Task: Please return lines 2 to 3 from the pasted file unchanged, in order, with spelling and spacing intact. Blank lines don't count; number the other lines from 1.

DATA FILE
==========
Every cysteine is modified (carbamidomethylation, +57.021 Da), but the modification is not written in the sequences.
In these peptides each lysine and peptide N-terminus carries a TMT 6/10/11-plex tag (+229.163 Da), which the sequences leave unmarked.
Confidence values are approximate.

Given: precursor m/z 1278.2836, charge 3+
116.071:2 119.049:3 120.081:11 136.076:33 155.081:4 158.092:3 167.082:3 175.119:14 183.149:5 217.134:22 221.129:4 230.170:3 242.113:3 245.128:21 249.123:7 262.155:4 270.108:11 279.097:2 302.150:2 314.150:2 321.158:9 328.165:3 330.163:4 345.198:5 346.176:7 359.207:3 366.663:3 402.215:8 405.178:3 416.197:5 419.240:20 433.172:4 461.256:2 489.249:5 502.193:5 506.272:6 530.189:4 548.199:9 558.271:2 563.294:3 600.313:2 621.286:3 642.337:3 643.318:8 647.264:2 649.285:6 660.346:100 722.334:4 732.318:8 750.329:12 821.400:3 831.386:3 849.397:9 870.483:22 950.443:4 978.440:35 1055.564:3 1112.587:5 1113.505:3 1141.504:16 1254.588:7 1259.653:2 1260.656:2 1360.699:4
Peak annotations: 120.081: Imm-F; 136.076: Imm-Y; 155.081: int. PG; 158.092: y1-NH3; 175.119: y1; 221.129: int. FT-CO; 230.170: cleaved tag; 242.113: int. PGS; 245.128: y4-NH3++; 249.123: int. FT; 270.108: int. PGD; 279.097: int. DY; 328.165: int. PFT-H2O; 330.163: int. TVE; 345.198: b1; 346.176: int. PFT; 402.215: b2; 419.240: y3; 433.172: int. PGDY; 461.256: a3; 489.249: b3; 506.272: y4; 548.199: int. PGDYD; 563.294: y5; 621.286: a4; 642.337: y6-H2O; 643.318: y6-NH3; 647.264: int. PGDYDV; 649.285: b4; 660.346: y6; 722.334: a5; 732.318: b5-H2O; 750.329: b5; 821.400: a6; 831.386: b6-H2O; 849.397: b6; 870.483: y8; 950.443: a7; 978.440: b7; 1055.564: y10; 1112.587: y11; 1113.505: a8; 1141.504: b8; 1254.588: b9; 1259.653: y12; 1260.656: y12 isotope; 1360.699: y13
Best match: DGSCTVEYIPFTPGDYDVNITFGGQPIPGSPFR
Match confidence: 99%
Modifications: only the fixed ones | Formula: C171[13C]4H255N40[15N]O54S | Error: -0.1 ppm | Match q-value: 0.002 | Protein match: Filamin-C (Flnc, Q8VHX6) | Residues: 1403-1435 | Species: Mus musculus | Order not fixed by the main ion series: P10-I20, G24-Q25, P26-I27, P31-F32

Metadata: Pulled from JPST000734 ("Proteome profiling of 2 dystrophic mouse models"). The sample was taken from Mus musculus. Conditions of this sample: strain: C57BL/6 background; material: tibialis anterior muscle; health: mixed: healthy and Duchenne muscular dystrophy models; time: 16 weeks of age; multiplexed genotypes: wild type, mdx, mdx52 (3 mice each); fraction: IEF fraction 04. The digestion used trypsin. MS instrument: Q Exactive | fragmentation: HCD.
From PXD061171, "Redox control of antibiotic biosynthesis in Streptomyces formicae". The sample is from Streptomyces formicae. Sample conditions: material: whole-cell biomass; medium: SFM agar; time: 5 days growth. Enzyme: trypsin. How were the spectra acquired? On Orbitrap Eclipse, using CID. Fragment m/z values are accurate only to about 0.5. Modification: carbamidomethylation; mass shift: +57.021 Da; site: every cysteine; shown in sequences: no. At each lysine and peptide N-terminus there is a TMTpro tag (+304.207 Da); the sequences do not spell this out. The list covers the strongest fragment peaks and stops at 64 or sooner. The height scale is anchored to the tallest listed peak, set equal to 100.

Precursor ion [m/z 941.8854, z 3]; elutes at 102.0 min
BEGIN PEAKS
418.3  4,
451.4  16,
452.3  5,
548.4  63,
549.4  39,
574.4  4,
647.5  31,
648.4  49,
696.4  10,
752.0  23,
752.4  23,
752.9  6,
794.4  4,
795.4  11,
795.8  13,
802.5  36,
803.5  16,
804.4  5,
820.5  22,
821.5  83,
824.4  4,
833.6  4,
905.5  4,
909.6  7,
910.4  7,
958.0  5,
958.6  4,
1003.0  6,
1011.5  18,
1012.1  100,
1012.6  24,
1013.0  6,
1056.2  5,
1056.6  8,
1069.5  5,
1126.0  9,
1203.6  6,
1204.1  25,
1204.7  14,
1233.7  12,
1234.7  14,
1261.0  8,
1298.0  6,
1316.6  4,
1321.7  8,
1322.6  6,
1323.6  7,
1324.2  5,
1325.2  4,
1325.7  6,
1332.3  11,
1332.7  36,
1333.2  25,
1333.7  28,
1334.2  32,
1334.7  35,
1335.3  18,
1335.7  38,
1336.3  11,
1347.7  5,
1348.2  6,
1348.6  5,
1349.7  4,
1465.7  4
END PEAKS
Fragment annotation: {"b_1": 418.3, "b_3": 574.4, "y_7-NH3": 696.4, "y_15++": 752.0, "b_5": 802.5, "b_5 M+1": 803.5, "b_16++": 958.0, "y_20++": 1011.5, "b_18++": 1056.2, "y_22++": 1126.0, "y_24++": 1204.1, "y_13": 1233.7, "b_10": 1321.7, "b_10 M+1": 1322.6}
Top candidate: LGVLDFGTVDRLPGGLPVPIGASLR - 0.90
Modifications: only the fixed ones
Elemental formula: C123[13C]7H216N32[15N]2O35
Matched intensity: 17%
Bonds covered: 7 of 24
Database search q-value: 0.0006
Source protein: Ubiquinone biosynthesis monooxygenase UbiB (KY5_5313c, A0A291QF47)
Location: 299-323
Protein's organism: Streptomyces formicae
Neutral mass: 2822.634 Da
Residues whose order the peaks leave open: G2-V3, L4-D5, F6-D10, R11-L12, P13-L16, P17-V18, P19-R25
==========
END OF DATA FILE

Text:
In these peptides each lysine and peptide N-terminus carries a TMT 6/10/11-plex tag (+229.163 Da), which the sequences leave unmarked.
Confidence values are approximate.